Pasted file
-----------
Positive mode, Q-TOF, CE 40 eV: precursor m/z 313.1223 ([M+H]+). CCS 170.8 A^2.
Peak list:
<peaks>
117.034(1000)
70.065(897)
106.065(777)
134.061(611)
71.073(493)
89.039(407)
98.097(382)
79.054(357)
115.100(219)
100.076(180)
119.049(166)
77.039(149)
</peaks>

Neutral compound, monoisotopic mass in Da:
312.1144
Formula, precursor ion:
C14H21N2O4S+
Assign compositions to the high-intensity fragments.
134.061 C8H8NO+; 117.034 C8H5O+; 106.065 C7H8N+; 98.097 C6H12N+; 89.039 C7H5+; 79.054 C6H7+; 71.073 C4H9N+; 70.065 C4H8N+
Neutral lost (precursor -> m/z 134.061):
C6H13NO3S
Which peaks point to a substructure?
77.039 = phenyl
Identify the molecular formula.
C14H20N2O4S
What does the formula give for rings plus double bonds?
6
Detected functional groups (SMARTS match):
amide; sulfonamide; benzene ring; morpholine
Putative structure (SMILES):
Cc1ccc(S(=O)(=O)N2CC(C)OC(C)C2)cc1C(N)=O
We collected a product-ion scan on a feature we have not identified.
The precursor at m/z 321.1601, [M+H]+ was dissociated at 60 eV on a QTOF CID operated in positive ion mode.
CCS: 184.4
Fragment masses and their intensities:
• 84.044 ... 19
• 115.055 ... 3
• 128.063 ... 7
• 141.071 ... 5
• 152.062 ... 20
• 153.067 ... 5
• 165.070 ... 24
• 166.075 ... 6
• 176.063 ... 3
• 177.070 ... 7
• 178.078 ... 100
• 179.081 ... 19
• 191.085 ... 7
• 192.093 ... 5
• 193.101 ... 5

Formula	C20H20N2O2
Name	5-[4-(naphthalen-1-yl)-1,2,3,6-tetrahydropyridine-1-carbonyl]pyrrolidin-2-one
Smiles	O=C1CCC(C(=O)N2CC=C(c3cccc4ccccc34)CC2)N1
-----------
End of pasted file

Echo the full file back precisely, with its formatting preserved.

Positive mode, Q-TOF, CE 40 eV: precursor m/z 313.1223 ([M+H]+). CCS 170.8 A^2.
Peak list:
<peaks>
117.034(1000)
70.065(897)
106.065(777)
134.061(611)
71.073(493)
89.039(407)
98.097(382)
79.054(357)
115.100(219)
100.076(180)
119.049(166)
77.039(149)
</peaks>

Neutral compound, monoisotopic mass in Da:
312.1144
Formula, precursor ion:
C14H21N2O4S+
Assign compositions to the high-intensity fragments.
134.061 C8H8NO+; 117.034 C8H5O+; 106.065 C7H8N+; 98.097 C6H12N+; 89.039 C7H5+; 79.054 C6H7+; 71.073 C4H9N+; 70.065 C4H8N+
Neutral lost (precursor -> m/z 134.061):
C6H13NO3S
Which peaks point to a substructure?
77.039 = phenyl
Identify the molecular formula.
C14H20N2O4S
What does the formula give for rings plus double bonds?
6
Detected functional groups (SMARTS match):
amide; sulfonamide; benzene ring; morpholine
Putative structure (SMILES):
Cc1ccc(S(=O)(=O)N2CC(C)OC(C)C2)cc1C(N)=O
We collected a product-ion scan on a feature we have not identified.
The precursor at m/z 321.1601, [M+H]+ was dissociated at 60 eV on a QTOF CID operated in positive ion mode.
CCS: 184.4
Fragment masses and their intensities:
• 84.044 ... 19
• 115.055 ... 3
• 128.063 ... 7
• 141.071 ... 5
• 152.062 ... 20
• 153.067 ... 5
• 165.070 ... 24
• 166.075 ... 6
• 176.063 ... 3
• 177.070 ... 7
• 178.078 ... 100
• 179.081 ... 19
• 191.085 ... 7
• 192.093 ... 5
• 193.101 ... 5

Formula	C20H20N2O2
Name	5-[4-(naphthalen-1-yl)-1,2,3,6-tetrahydropyridine-1-carbonyl]pyrrolidin-2-one
Smiles	O=C1CCC(C(=O)N2CC=C(c3cccc4ccccc34)CC2)N1